Head of the Family: The Official Nerfed Llamas Review – Infidelity, Mutants, and Otis… OH MY!
Today I’ll be reviewing a Full Moon features flick requested by a reader: Head of the Family. I was aware of this film back in the 90s, but I never got around to watching it. Most readers 25 and under will likely never know how difficult it was to see obscure movies during the heyday of the VHS rental era. In many ways, the viewer was shackled to the limitations of the video rental mecca that they frequented, usually Blockbuster Video, Hollywood Video, or a small local rental shop. If you watched a lot of b-movies, especially ones put out by a dedicated studio like Full Moon Features, then you saw a lot of trailers for films that might never actually make it to your rental shop of choice. All the way back in the 90s, I lived in a small town that was a fair distance from the major city that it was anchored to, as such the b-movie selection was slim pickings on occasions. I don’t remember ever seeing Head of the Family in the Blockbuster Video, but now thanks to the wonders of the internet, I can watch nearly all of the Full Moon Features via their dedicated streaming service. So let’s keep this month long celebration of Full Moon Features moving forward with this weird little oddity that I overlooked all those years ago.
What is Head of the Family: Head of the Family is a film about a a pair of immoral lovers who plot the murder of the lady’s husband and the extortion of an odd local family that is wealthy. The lovers, Lance and Lorretta think that everything is going their way, but what they didn’t bargain for was the fact that the Stackpools, the bizarre rich family, are mutant quintuplets that are connected to one mega mind master, Myron. All of the Stackpools have special abilities and Myron can control them all. What seems like a slam dunk con scheme for the lovers quickly becomes a horror show of epic proportions! Directed by Charles Band (under the pseudonym Robert Talbot), from a story he created, with a script by Neal Marshall Stevens (under the pseudonym Benjamin Carr which also wrote Thirteen Ghosts, Hellraiser: Deader), Head of the Family stars Blake Adams (Lurking Fear, The Killer Eye), Jacqueline Lovell (Femalien, Lolita 2000), Gordon Jennison Nice (Running Time, Virtuosity), Alexandria Quinn (Scooby Doo Curse of the Lake Monster, and a lot of porn), J.W. Perra (Kraa! The Sea Monster, Mystery Monsters), Vikki Skinner (Invisible Dad, Fugitive Rage), and Bob Schott (In the Line of Fire, Gymkata). Hey Charles, what was up with all the pseudonyms?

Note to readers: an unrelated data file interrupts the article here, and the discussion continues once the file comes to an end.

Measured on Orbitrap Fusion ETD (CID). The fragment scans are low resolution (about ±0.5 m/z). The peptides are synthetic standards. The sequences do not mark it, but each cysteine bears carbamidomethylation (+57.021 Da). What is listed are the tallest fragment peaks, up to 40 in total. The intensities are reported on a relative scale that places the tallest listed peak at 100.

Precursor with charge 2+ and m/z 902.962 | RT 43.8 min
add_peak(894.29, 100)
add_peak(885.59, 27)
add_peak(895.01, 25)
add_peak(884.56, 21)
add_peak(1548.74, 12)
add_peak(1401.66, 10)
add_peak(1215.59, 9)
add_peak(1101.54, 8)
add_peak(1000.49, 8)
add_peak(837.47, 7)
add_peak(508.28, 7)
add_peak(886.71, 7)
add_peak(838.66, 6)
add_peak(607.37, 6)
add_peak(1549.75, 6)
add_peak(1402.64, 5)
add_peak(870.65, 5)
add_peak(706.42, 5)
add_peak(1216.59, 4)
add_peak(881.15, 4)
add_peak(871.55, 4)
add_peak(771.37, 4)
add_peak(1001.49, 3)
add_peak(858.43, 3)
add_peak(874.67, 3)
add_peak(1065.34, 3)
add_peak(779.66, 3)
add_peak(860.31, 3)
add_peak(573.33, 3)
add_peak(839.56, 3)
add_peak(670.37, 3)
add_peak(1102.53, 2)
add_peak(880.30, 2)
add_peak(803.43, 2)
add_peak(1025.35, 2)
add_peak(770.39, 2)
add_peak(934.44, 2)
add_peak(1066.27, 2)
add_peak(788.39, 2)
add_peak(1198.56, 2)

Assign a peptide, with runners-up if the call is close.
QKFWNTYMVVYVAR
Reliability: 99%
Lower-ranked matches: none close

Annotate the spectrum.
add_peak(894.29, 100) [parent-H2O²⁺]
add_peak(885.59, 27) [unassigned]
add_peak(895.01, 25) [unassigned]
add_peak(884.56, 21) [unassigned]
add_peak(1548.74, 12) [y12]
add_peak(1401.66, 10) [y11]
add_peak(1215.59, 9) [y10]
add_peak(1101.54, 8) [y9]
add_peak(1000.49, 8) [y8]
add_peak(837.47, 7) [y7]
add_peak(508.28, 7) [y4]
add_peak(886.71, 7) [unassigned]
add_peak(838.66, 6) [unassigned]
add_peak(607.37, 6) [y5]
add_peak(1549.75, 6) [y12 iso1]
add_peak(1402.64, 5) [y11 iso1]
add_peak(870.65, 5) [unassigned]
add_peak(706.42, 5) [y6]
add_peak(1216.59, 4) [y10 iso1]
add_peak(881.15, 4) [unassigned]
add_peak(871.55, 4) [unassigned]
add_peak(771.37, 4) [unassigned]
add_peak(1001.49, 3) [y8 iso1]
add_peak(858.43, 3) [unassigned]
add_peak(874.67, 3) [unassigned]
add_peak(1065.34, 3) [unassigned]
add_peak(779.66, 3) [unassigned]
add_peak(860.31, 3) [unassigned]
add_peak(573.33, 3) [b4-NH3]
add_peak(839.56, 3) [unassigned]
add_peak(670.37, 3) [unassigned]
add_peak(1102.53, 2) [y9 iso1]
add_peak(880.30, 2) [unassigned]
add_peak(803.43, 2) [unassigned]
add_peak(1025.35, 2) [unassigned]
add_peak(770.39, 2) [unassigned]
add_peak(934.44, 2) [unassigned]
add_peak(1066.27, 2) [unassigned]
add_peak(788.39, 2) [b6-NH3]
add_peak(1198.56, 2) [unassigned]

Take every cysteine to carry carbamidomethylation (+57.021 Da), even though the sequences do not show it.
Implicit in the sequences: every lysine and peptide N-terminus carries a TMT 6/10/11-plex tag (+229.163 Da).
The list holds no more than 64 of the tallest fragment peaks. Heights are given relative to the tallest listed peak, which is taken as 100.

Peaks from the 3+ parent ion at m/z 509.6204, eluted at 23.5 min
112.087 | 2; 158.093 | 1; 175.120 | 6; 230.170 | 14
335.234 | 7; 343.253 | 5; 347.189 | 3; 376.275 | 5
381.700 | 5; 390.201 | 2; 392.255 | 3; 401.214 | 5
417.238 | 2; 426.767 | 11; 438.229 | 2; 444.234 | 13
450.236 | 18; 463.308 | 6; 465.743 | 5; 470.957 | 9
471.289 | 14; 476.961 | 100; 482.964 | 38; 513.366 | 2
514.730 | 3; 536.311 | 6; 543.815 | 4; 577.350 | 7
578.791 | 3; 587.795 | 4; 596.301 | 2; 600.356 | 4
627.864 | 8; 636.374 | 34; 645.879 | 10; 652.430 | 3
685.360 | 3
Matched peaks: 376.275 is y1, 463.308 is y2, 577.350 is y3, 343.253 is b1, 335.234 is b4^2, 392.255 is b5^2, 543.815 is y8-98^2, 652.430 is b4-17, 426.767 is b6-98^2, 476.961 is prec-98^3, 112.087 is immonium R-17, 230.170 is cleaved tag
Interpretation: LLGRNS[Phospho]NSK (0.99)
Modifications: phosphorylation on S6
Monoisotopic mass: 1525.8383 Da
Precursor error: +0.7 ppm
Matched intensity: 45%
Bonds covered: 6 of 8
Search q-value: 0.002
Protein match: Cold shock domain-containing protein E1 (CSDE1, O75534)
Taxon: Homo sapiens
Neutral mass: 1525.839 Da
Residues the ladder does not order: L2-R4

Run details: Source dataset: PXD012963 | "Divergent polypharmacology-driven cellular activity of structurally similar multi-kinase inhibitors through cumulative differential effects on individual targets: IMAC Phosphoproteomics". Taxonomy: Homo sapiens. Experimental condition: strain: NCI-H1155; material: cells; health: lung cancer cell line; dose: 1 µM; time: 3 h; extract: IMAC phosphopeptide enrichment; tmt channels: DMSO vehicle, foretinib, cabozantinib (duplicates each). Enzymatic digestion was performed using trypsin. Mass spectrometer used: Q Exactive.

What I Liked: First and foremost, I liked the interactions between Lance and Lorretta, and just about every time Myron speaks. All three main actors involved, Blake Adams, Jacqueline Lovell, and J.W. Perra – respectively, did a bang up job of playing their parts. Lorretta, on the surface is a simple sex pot, but as the story unfolds she proves to be a capable con artist, able to go with the flow of her lover but also fully prepared to look at for herself should the situation call for it. Lance is seemingly a small minded loser who’s only interest is getting into Lorretta’s panties as frequently as humanly possible. However, Lance is more intelligent than he initially appears and always seems to have an ace up his sleeve, even in the stickiest of scenarios. Myron, well Myron is an evil genius that is cold, calculating, and ruthlessly sinister. The leader and big headed telekinetic is also a silver tongued devil that can turn a wicked phrase with a wonderfully malicious delivery. All of them do a terrific job playing their characters’ specific strengths and vulnerabilities.
I was also genuinely impressed with Lance’ ability to be a “Johnny on the Spot” when it came to dealing with adverse situations. Whether it’s placing a stock box over his junk so that he doesn’t get caught boning Howard’s wife, or his elaborate story telling abilities to keep him from the clutches of death, Lance is a man of constant surprises. Watching Lance work is a strange thing, because he gives off the impression that he’s complete buffoon, but in actuality he’s just smart enough to be dangerous. It’s a strikingly entertaining balance, and it is a lot of fun to watch.